by Maria Hetenyi
                              San Carlos Borromeo de Carmelo 
   Two hundred years ago San Carlos Borromeo was the headquarters of the Franciscan chin of California missions. The renowned Father-Presidente Junipero Serra resided here (1770 - 1784) while supervising the first nine of these pioneer religious establishments and his tomb is today beneath the altar in its sanctuary. Serra’s statue in the Hall of Fame in Washington shows him holding in his hand a miniature of his favorite mission-San Carlos. 
   First dedicated at Monterey on June 3, 1770, the mission was moved five miles south the following year to this verdant valley of the Carmel River and was henceforth known as Mission San Carlos Borromeo de Carmelo. Here the indians were no longer intimidated by the rough manners of the soldiers at the Monterey presidio. 
   Camera buffs love this “Carmel Mission” not only for its gardens, fountain, doorways, belfry and crooked star-shaped window over the entrance, but also for its intriguingly romantic general appearance. There’s a unique Moorish influence in the solid sandstone church build by Manuel Ruiz, the professional stonemason imported from Mexico. He completed this edifice in 1797 for Father-Presidente Fermin Lasuen, “the builder” who developed the familiar tile-roofed mission style while founding nine more missions. The original Serra mission was a crude thatch-covered log shelter. 
    The museum at San Carlos is a tourist delight that includes a replica of the old mission kitchen. The bare cell in which ascetic Father Serra slept on a cot of boards has been restored. Some of the tombstones at the mission are conversation pieces like that of  “old Gabriel... aged 151 years” (who actually lived to be only 119). 
   In the Serra chapel a traumatic sarcophagus by sculptor Jo Mora reminds you that two other great Franciscans, born like Serra on the Mediterranean island of Majorca-Father Francisco Palou, his biographer, and Father Juan Crespi, the faithful diarist served at San Carlos. Father Crespi is buried there. The grave of Father Lasuen is also under this mission, which remained the California headquarters until his death in 1803.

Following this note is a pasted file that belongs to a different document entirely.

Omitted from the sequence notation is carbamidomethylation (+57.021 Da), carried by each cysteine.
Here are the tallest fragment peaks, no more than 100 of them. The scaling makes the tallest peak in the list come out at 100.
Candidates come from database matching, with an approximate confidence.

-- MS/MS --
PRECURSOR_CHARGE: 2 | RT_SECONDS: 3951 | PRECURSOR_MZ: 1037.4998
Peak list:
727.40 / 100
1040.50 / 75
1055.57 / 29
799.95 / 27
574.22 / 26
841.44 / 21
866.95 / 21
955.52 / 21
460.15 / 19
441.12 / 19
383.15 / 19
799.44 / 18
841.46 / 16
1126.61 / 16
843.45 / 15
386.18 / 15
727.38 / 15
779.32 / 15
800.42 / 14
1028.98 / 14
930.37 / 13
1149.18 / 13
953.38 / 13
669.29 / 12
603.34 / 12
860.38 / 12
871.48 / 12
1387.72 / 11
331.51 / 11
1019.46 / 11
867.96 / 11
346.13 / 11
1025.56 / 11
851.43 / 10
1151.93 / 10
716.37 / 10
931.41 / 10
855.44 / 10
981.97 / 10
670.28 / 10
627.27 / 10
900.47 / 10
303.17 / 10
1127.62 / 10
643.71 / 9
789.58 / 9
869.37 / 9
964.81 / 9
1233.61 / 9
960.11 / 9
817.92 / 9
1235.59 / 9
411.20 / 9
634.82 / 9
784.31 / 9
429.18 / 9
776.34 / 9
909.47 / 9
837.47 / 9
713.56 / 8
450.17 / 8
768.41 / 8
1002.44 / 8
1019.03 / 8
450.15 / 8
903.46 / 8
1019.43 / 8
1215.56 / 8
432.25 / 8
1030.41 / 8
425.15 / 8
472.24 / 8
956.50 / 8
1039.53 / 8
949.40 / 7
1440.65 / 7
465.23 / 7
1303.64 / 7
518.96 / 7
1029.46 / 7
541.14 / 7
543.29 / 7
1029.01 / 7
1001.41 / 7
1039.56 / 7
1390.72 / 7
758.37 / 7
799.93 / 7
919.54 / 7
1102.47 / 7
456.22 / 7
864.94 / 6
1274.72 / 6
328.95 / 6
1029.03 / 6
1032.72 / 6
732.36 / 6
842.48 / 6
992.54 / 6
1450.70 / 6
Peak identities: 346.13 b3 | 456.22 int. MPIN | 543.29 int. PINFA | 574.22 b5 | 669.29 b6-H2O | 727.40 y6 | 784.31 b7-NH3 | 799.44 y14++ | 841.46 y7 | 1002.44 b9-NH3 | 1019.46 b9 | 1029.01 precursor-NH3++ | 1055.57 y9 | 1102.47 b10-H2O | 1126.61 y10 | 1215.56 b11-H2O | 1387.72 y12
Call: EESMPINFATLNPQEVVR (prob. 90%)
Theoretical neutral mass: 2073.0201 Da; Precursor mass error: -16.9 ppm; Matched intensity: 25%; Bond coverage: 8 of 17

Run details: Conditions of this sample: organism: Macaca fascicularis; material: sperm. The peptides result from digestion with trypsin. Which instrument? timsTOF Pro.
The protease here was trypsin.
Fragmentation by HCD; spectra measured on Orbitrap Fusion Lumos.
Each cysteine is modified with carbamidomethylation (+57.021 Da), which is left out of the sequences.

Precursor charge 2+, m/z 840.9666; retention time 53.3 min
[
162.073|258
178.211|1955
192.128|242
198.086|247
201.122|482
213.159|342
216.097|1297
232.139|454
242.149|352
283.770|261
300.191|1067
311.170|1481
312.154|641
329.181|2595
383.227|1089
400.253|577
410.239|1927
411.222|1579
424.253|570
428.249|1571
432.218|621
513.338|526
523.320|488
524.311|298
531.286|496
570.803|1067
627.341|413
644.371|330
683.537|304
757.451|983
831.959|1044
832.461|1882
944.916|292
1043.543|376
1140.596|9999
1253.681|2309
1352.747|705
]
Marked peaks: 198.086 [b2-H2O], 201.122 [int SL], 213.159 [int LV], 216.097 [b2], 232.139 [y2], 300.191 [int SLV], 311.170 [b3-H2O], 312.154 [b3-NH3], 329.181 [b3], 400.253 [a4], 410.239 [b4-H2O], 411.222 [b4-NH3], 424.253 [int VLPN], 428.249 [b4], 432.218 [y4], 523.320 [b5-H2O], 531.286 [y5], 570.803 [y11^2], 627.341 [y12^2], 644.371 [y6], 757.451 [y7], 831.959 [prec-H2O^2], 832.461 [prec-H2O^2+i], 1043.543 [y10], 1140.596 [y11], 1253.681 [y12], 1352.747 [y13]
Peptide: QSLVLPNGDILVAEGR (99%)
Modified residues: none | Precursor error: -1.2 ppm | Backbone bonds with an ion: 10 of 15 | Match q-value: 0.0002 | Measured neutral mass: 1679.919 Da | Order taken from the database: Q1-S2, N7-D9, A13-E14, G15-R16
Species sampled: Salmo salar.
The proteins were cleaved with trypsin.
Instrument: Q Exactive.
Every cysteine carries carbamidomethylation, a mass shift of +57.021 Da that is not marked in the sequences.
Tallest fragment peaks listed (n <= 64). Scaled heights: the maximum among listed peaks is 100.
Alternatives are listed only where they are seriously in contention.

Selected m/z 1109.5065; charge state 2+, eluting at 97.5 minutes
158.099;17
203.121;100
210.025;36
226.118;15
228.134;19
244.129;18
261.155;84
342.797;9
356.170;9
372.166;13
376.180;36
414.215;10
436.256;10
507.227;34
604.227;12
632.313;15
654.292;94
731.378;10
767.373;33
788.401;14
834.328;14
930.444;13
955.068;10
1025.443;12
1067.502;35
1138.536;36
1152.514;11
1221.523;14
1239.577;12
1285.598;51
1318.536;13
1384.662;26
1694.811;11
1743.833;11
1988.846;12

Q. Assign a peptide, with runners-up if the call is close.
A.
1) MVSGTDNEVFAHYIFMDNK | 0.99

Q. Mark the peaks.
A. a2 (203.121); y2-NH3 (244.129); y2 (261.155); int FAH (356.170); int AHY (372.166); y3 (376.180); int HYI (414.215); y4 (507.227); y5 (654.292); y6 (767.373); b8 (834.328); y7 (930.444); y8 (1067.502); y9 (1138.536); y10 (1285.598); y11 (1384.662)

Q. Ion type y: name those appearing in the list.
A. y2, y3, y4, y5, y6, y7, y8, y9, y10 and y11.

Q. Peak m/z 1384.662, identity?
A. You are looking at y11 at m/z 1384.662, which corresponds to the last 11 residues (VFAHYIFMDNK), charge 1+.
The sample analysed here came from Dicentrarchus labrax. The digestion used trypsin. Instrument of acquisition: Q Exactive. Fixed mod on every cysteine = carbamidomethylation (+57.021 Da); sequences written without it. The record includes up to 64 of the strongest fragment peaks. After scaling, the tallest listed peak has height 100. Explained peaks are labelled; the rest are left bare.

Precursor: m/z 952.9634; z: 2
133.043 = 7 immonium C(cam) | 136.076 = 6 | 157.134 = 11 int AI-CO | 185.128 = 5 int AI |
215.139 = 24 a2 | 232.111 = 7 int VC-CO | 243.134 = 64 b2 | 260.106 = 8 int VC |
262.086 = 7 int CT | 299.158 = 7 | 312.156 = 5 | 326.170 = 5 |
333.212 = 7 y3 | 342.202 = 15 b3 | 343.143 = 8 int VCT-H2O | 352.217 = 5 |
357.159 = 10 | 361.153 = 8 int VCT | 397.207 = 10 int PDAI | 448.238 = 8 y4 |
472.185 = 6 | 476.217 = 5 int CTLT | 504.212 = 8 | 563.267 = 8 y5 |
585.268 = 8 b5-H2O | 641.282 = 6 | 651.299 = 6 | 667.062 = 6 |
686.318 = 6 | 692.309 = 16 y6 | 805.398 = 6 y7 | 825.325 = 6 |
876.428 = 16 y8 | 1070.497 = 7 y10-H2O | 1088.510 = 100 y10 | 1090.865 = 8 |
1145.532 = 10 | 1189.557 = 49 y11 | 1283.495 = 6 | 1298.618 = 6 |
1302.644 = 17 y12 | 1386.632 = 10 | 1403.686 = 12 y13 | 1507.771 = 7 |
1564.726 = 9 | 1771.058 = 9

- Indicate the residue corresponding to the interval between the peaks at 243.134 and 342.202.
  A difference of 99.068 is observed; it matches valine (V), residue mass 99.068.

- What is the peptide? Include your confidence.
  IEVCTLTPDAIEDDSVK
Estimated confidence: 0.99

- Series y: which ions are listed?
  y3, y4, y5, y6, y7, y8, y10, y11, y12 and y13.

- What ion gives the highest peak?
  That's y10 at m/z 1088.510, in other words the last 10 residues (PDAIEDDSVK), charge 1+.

After its “secularization” in 1834 removed the mission from Franciscan control, San Carlos quickly fell into decaying ruins for a half century. By 1851 the roof had caved in, filling the sanctuary with rubble. Tall weeds grew through the open doorways. When a campaign for repair and restoration started in 1882, a steep single roof was unfortunately built over the church and remained an architectural eyesore until replaced with the present tiles in 1934. 
   Luckily, Harry Downie, California's master mission-restorer, took charge of research and reconstruction at San Carlos in 1930s. Under his direction, the church regained its original eighteenth century charm and the entire quadrangle was realistically rebuilt. Inside the church entrance you will see a plaque recognizing his importance. 
   Stately Mission San Carlos Borromeo de Carmelo, classified as a basilica, is named in honor of a fearless Cardinal of the Counter-reformation Saint Charles Borromeo, who was canonized in 1584. In memory of the Carmelite friars who accompanied Sebastian Vizcaino on his 1602 exploration of Monterey Bay, the river near the mission is called Rio Carmelo.